Kasper Kjaer is the winner of the inaugural LCLS Young Investigator Award given by the Users Executive Committee of the Linac Coherent Light Source (LCLS). The prize recognizes scientists in the early stages of their career for exceptional research performed with the LCLS X-ray free-electron laser at the Department of Energy’s SLAC National Accelerator Laboratory.

“With this award, we’re supporting the new ideas, new insights and new talent at our young facility,” said Mike Dunne, the director of LCLS.

>Read More


High-Speed Movie Aids Scientists Who Design Glowing Molecules

A research team captured ultrafast changes in fluorescent proteins between “dark” and “light” states.

The crystal jellyfish swims off the coast of the Pacific Northwest and can illuminate the waters when disturbed. That glow comes from proteins that absorb energy and then release it as bright flashes.

To track many of life’s activities, biologists took a cue from this same jellyfish.

Scientists collected one of the proteins found in the sea creatures, green fluorescent protein (GFP), and engineered a molecular light switch that would glow or remain dark depending on specific experimental conditions. The glowing labels are attached to molecules in living cells so researchers can highlight them during imaging experiments. They use these fluorescent markers to understand how a cell responds to changes in its environment, identify which molecules interact within a cell and track the effects of genetic mutations.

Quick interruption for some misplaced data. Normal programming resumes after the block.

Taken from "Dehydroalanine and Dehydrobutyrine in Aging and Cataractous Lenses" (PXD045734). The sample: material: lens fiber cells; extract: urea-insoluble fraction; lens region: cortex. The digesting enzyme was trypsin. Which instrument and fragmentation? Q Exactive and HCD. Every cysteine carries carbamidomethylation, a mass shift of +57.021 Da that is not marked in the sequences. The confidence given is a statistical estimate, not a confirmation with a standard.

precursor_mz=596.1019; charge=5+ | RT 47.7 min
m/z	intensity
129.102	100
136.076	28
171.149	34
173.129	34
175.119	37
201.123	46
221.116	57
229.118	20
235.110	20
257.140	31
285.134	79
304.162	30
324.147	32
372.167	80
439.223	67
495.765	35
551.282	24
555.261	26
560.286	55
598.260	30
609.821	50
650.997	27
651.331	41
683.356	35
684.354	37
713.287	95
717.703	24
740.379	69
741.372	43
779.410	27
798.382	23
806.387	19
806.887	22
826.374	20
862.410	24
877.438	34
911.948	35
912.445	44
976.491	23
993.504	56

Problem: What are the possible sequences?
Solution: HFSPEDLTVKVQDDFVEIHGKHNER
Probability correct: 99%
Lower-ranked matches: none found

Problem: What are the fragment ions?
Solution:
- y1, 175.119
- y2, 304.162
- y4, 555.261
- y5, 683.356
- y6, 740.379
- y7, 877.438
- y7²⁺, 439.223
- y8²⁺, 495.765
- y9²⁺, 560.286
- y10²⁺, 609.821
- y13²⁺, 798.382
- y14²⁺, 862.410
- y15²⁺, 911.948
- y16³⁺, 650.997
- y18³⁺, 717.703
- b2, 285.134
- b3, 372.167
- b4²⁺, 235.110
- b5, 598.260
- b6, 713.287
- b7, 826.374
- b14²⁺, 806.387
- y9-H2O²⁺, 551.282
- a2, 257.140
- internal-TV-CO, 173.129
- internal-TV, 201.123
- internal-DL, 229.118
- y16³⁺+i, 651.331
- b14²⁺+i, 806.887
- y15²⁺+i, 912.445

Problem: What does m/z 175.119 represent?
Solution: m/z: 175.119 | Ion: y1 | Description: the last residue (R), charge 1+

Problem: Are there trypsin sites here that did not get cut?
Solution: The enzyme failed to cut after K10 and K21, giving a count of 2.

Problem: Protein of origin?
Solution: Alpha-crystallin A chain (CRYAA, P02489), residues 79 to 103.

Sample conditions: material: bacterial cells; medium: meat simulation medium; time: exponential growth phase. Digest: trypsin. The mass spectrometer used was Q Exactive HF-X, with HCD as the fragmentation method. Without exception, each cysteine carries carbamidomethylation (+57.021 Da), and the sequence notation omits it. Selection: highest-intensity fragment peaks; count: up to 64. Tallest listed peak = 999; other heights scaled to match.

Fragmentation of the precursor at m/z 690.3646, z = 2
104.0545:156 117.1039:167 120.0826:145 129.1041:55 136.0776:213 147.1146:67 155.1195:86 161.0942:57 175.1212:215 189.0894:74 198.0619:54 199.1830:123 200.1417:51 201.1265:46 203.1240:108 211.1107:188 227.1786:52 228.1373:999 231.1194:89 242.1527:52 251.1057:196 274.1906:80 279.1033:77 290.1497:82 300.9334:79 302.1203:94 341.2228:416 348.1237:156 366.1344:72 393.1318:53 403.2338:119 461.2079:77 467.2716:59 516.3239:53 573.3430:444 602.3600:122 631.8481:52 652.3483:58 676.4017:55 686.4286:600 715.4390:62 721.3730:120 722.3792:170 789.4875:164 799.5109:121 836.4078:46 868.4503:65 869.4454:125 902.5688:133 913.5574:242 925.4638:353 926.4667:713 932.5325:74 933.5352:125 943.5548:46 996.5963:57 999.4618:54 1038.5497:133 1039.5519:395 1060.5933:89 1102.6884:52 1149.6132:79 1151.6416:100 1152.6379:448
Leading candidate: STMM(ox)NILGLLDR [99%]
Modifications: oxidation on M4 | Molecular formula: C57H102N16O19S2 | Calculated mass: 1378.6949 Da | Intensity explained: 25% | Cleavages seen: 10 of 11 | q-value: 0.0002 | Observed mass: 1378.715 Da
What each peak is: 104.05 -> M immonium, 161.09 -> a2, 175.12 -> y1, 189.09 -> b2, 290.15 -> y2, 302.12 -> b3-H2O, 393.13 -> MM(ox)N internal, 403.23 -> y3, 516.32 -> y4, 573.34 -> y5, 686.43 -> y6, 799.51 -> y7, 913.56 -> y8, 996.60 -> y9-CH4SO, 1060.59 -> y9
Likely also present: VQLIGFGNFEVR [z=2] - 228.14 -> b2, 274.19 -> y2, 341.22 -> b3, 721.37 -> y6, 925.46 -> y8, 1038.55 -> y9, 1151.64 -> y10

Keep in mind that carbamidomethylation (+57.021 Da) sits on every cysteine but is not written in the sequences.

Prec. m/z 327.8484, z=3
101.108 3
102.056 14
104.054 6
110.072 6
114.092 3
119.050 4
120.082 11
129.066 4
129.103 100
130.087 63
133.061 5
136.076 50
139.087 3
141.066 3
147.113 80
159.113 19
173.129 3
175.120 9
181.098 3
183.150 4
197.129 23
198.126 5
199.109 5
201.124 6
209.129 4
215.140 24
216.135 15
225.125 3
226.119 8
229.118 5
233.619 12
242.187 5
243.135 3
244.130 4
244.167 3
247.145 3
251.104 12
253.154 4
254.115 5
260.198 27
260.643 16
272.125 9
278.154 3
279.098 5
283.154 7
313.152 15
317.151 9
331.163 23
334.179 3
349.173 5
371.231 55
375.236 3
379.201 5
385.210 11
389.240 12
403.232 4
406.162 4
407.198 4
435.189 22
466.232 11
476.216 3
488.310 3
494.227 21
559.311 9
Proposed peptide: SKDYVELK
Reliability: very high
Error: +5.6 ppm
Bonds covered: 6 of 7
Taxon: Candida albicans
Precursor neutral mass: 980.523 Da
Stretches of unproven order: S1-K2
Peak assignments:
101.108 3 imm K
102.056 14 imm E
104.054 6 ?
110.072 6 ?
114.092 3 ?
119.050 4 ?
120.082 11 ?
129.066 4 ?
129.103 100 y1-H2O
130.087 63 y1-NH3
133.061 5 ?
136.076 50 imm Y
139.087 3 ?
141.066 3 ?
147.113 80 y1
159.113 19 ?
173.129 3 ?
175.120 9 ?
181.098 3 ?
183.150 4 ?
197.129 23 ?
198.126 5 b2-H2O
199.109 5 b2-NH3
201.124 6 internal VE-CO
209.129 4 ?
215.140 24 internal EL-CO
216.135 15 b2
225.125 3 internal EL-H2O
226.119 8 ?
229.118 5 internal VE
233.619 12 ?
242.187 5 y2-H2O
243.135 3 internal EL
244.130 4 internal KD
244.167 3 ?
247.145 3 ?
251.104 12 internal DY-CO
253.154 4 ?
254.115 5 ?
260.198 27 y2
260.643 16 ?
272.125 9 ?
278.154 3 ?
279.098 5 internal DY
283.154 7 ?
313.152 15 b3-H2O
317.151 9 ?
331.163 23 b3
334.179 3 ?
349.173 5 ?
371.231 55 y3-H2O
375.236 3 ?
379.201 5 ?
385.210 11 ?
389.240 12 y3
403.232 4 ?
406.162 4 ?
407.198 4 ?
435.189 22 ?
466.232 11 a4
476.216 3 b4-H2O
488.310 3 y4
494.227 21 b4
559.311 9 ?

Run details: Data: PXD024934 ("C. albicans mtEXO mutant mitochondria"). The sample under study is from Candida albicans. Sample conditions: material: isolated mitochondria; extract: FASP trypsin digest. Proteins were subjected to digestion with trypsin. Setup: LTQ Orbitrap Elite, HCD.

>Read More

Picture: Aequorea victoria, also called the crystal jelly, is a bioluminescent jellyfish that lives near the Pacific coast of North America. (Gary Kavanagh/


Molecular Movie

Researchers Create Molecular Movie of Virus Preparing to Infect Healthy Cells

With SLAC’s X-ray laser, scientists captured a virus changing shape and rearranging its genome to invade a cell.

A research team has created for the first time a movie with nanoscale resolution of the three-dimensional changes a virus undergoes as it prepares to infect a healthy cell. The scientists analyzed thousands of individual snapshots from intense X-ray flashes, capturing the process in an experiment at the Department of Energy’s SLAC National Accelerator Laboratory.

>Read More